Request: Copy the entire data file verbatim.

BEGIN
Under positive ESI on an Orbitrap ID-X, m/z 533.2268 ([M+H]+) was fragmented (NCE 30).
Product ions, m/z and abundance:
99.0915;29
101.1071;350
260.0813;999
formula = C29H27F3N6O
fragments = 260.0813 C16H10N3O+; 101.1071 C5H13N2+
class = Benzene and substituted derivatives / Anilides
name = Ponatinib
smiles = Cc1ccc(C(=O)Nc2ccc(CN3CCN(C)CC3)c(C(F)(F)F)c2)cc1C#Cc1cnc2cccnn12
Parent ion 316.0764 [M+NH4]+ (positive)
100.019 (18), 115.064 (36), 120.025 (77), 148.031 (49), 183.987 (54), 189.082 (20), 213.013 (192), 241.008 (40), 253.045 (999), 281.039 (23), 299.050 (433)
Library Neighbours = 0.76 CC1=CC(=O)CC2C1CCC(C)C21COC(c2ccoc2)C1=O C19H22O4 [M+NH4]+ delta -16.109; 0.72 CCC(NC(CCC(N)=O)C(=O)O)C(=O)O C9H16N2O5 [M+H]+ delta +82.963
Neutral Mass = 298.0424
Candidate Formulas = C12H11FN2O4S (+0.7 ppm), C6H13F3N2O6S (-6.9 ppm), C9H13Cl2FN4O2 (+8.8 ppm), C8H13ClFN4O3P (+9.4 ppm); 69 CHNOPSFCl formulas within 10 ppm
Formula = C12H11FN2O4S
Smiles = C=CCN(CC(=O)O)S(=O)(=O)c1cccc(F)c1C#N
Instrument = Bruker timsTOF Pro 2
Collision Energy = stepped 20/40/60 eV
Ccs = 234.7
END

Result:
Under positive ESI on an Orbitrap ID-X, m/z 533.2268 ([M+H]+) was fragmented (NCE 30).
Product ions, m/z and abundance:
99.0915;29
101.1071;350
260.0813;999
formula = C29H27F3N6O
fragments = 260.0813 C16H10N3O+; 101.1071 C5H13N2+
class = Benzene and substituted derivatives / Anilides
name = Ponatinib
smiles = Cc1ccc(C(=O)Nc2ccc(CN3CCN(C)CC3)c(C(F)(F)F)c2)cc1C#Cc1cnc2cccnn12
Parent ion 316.0764 [M+NH4]+ (positive)
100.019 (18), 115.064 (36), 120.025 (77), 148.031 (49), 183.987 (54), 189.082 (20), 213.013 (192), 241.008 (40), 253.045 (999), 281.039 (23), 299.050 (433)
Library Neighbours = 0.76 CC1=CC(=O)CC2C1CCC(C)C21COC(c2ccoc2)C1=O C19H22O4 [M+NH4]+ delta -16.109; 0.72 CCC(NC(CCC(N)=O)C(=O)O)C(=O)O C9H16N2O5 [M+H]+ delta +82.963
Neutral Mass = 298.0424
Candidate Formulas = C12H11FN2O4S (+0.7 ppm), C6H13F3N2O6S (-6.9 ppm), C9H13Cl2FN4O2 (+8.8 ppm), C8H13ClFN4O3P (+9.4 ppm); 69 CHNOPSFCl formulas within 10 ppm
Formula = C12H11FN2O4S
Smiles = C=CCN(CC(=O)O)S(=O)(=O)c1cccc(F)c1C#N
Instrument = Bruker timsTOF Pro 2
Collision Energy = stepped 20/40/60 eV
Ccs = 234.7